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How does the brain work anyway?

The brain is what makes everything you do possible, including reading this right now. However, how much do we really know about how it allows us to do all of these things?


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The Voice is the student newspaper run by internationals at KU Leuven. Between 2018 and 2022, The Voice published articles on the Veto website under the The Voice section, combined with translations of Dutch Veto articles. After 2022, the section was renamed to Veto English. Since then, the section has been operated by Veto English staff only.

By David Abidaoud

Contributing Writer

In today’s society we often hear about the emergence of artificial intelligence systems and all kinds of novel ways of analysing and contextualising the world around us. These often mimic our own brains. We hear about the capabilities of our own brains occasionally through the media but we are never in possession of a clear image of how exactly they work. Oftentimes a lot of the information gets lost in translation as it is very technically demanding and often accompanied by challenging and intimidating theoretical ideas.

So how can we explain how the brain works, in a way that almost anyone can understand?

Until fairly recently people thought that what the brain was doing at all times was simply trying to figure out what it is perceiving by doing whatever it can to rationalise the incoming information from the rest of the body and connect everything you sense to some kind of label. This should all fit together to make some kind of working worldview that we call consciousness. Modern science can be very intimidating but a new idea and a body of research pioneered by a brilliant man named Karl Friston has significantly changed how we think about it. His ideas aren’t incredibly difficult to grasp at the most fundamental and essential level. It is also very interesting to understand these ideas as it helps us understand the world around us and how other people work.

Karl Friston’s ideas are based on the concepts that our brain is primarily made to generate things. And by generate I mean literally generating a three-dimensional environment directly equivalent to that which exists in reality. We slowly get information about what actually exists in reality overtime as our senses clue us into objects and what they mean.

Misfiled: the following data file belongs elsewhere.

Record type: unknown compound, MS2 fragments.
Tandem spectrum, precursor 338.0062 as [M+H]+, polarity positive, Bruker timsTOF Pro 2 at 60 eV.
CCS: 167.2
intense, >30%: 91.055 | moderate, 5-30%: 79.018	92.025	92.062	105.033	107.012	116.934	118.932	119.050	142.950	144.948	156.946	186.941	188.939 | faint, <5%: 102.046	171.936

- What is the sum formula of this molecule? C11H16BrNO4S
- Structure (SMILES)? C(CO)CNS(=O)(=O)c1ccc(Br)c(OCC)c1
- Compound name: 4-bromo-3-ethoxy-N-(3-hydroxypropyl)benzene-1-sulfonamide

So our knowledge of the world that we have gained over time helps us create an imaginary world in which we have expectations for events, actions and activities that we compare to what we record in reality when we perform those actions and when certain things happen.

At first it may seem strange but it is extremely satisfying to think about how this explains classically elusive phenomena like imagination, dreaming and our capacity to create art. If our brains are organs designed to stimulate reality, then they will certainly have no trouble doing that in a convincing way while we are asleep, while we are just daydreaming or if we are trying to use our imagination, for example to predict what would look good on a piece of paper before even putting pen to paper. What our brain is doing is crafting a model of cause-and-effect and then continuously comparing its modeled simulations together with sensory information from our bodies to develop more and more accurate ways of knowing what’s going to happen in the world. The brain pays more attention to the difference between our expectations and our reported senses rather than being focused on the raw input from our senses.

It is interesting to also think about the brain in conjunction with the ways that our businesses and institutions work. They are also designed to have control and predict what will happen within a certain environment. Their jobs are also to gauge the surrounding environment and to adapt and grow accordingly in order to maximise positive input. In the same way, as humans we experience the world around us, we try to exert a certain degree of control, and we use the feedback that we get from our experiences to improve our model in pursuit of maximising positive inputs for ourselves. Those can be, for example: happiness, comforts, family and so on.

If you are interested in learning more, there is a wealth of information online. A recently published book titled ‘Surfing Uncertainty’ has a rather accessible explanation on many of these issues. It is a good place to start. One should not be intimidated by the level of difficulty of the subject, because often we shy away from studying things that we find truly fascinating and interesting due to the perceived difficulty of the task. But the work our fellow humans have done on the brain is again rather fragmented and the pieces do not fit together in a very clear and distinct way yet. In fact, it is not difficult to gain familiarity about a certain sphere of neuroscience and to gain a more in-depth understanding without being completely out of one’s league, as many of the issues are also very qualitative and not just quantitative. So, if you find your interest piqued, then by all means, let your creativity get the better of you, you won’t regret it!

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